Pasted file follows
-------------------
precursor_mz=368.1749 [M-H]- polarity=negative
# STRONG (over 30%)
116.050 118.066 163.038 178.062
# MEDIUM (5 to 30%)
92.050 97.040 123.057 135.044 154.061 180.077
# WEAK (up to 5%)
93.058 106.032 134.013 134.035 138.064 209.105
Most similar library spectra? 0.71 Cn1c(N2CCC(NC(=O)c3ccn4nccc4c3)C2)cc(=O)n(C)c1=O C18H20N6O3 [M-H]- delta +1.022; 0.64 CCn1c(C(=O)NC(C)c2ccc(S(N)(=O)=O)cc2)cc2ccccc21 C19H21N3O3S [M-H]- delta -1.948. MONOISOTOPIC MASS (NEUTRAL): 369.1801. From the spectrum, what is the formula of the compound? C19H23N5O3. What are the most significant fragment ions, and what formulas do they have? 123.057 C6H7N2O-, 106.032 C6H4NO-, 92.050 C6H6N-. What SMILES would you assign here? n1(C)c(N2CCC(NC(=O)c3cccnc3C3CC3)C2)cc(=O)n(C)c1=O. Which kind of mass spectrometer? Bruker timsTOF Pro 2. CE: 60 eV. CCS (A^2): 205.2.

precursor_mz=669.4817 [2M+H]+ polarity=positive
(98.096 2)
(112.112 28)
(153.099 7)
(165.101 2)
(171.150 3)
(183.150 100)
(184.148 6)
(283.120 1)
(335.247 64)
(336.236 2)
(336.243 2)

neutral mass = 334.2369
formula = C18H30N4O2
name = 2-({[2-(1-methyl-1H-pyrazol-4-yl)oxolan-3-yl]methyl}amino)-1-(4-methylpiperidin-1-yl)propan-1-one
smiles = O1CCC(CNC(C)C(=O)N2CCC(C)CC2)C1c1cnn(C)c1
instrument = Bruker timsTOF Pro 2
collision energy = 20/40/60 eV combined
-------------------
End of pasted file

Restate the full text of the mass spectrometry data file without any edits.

precursor_mz=368.1749 [M-H]- polarity=negative
# STRONG (over 30%)
116.050 118.066 163.038 178.062
# MEDIUM (5 to 30%)
92.050 97.040 123.057 135.044 154.061 180.077
# WEAK (up to 5%)
93.058 106.032 134.013 134.035 138.064 209.105
Most similar library spectra? 0.71 Cn1c(N2CCC(NC(=O)c3ccn4nccc4c3)C2)cc(=O)n(C)c1=O C18H20N6O3 [M-H]- delta +1.022; 0.64 CCn1c(C(=O)NC(C)c2ccc(S(N)(=O)=O)cc2)cc2ccccc21 C19H21N3O3S [M-H]- delta -1.948. MONOISOTOPIC MASS (NEUTRAL): 369.1801. From the spectrum, what is the formula of the compound? C19H23N5O3. What are the most significant fragment ions, and what formulas do they have? 123.057 C6H7N2O-, 106.032 C6H4NO-, 92.050 C6H6N-. What SMILES would you assign here? n1(C)c(N2CCC(NC(=O)c3cccnc3C3CC3)C2)cc(=O)n(C)c1=O. Which kind of mass spectrometer? Bruker timsTOF Pro 2. CE: 60 eV. CCS (A^2): 205.2.

precursor_mz=669.4817 [2M+H]+ polarity=positive
(98.096 2)
(112.112 28)
(153.099 7)
(165.101 2)
(171.150 3)
(183.150 100)
(184.148 6)
(283.120 1)
(335.247 64)
(336.236 2)
(336.243 2)

neutral mass = 334.2369
formula = C18H30N4O2
name = 2-({[2-(1-methyl-1H-pyrazol-4-yl)oxolan-3-yl]methyl}amino)-1-(4-methylpiperidin-1-yl)propan-1-one
smiles = O1CCC(CNC(C)C(=O)N2CCC(C)CC2)C1c1cnn(C)c1
instrument = Bruker timsTOF Pro 2
collision energy = 20/40/60 eV combined